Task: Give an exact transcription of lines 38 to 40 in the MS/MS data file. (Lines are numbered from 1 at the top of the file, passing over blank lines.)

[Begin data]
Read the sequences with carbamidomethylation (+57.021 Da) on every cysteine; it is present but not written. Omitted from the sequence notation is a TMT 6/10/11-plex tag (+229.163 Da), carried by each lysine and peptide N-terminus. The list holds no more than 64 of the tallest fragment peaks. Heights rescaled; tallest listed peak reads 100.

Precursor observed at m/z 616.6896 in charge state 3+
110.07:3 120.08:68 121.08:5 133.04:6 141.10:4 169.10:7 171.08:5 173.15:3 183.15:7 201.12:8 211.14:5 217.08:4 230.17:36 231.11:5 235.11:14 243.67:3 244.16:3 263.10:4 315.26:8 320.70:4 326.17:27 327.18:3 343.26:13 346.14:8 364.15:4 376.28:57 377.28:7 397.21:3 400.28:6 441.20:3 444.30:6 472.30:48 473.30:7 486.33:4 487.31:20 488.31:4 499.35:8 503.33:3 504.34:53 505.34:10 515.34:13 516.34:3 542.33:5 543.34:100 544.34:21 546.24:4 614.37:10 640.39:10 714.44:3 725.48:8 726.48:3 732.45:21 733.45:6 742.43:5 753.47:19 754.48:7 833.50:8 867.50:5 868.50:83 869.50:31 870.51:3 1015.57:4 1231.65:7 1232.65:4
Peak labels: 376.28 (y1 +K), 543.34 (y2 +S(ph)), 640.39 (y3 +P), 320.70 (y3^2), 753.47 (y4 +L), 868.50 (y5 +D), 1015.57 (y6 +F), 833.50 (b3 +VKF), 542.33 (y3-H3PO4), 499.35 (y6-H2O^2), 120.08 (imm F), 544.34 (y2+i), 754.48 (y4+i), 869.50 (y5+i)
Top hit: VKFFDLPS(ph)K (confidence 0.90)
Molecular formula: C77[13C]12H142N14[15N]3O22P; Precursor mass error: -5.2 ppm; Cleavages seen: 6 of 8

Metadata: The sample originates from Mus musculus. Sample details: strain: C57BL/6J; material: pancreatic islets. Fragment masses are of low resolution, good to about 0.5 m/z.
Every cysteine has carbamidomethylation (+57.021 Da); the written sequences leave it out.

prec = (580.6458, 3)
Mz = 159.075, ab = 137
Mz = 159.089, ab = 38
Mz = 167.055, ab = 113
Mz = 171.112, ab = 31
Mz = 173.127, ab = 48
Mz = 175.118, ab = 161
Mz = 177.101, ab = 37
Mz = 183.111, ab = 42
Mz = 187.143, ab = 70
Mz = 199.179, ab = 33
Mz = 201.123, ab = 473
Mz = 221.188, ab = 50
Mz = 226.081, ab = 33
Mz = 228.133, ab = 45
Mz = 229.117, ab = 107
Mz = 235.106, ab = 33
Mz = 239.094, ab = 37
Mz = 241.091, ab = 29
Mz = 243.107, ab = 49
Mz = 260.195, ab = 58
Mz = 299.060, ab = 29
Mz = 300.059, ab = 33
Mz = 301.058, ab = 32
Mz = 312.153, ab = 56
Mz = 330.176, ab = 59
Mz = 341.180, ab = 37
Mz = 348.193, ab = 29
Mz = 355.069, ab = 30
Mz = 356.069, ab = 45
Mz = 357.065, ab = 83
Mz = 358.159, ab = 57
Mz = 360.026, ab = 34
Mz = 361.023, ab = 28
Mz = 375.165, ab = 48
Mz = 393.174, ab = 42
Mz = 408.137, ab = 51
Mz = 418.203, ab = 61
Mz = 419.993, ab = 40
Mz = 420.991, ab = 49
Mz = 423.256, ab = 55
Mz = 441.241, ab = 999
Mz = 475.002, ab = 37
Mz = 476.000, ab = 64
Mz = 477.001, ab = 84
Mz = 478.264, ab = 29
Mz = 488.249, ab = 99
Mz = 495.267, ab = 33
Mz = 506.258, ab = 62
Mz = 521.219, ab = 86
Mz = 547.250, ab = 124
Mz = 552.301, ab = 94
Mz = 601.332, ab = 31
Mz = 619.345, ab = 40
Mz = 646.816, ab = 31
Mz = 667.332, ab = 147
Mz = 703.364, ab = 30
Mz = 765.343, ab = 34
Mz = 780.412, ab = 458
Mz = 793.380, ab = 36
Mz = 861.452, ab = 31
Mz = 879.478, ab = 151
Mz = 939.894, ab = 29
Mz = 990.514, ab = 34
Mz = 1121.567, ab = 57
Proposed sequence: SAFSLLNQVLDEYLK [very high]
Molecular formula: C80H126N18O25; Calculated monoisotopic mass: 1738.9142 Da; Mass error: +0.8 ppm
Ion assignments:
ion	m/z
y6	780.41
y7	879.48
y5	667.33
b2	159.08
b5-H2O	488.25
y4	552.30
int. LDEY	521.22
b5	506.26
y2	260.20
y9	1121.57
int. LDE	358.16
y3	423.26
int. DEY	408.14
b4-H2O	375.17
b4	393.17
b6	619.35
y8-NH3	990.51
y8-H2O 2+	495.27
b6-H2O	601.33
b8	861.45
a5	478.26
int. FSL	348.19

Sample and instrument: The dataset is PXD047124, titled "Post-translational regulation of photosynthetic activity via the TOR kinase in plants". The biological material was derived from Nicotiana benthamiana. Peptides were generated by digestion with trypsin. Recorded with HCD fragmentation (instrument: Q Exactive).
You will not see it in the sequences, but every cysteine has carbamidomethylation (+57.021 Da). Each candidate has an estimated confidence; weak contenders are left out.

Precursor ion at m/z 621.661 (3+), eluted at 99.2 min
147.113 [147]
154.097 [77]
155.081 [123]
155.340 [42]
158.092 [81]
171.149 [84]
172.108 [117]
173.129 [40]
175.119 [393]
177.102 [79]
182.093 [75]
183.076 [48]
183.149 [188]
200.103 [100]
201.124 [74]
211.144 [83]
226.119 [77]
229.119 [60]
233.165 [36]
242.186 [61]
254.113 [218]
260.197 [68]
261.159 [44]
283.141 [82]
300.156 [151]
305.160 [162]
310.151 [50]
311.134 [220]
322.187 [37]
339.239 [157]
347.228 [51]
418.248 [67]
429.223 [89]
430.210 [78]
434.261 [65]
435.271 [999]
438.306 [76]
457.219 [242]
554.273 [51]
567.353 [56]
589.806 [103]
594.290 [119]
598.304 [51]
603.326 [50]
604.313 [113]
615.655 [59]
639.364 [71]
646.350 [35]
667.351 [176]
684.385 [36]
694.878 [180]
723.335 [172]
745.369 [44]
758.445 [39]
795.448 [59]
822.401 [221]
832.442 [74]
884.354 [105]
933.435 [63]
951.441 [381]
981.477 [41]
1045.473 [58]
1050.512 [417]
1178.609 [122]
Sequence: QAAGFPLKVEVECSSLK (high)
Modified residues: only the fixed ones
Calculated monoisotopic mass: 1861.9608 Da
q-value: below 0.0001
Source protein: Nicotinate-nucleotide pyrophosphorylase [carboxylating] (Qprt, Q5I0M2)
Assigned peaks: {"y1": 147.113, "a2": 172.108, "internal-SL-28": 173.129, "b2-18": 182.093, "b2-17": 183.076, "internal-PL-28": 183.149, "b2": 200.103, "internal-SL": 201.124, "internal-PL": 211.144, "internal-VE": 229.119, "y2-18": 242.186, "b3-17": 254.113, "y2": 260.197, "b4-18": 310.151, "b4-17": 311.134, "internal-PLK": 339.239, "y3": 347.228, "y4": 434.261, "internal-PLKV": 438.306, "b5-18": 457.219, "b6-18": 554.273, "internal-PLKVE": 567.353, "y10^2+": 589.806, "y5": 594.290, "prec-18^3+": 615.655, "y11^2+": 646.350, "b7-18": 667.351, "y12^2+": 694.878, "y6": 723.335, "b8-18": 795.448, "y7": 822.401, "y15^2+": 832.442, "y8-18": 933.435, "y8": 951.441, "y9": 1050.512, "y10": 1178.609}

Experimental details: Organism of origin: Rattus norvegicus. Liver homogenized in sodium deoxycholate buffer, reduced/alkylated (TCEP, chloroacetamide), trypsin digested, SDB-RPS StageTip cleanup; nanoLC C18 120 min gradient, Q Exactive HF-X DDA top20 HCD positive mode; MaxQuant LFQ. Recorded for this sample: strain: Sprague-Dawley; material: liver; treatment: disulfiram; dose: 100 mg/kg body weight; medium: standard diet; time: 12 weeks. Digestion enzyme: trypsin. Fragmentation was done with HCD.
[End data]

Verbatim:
Mz = 356.069, ab = 45
Mz = 357.065, ab = 83
Mz = 358.159, ab = 57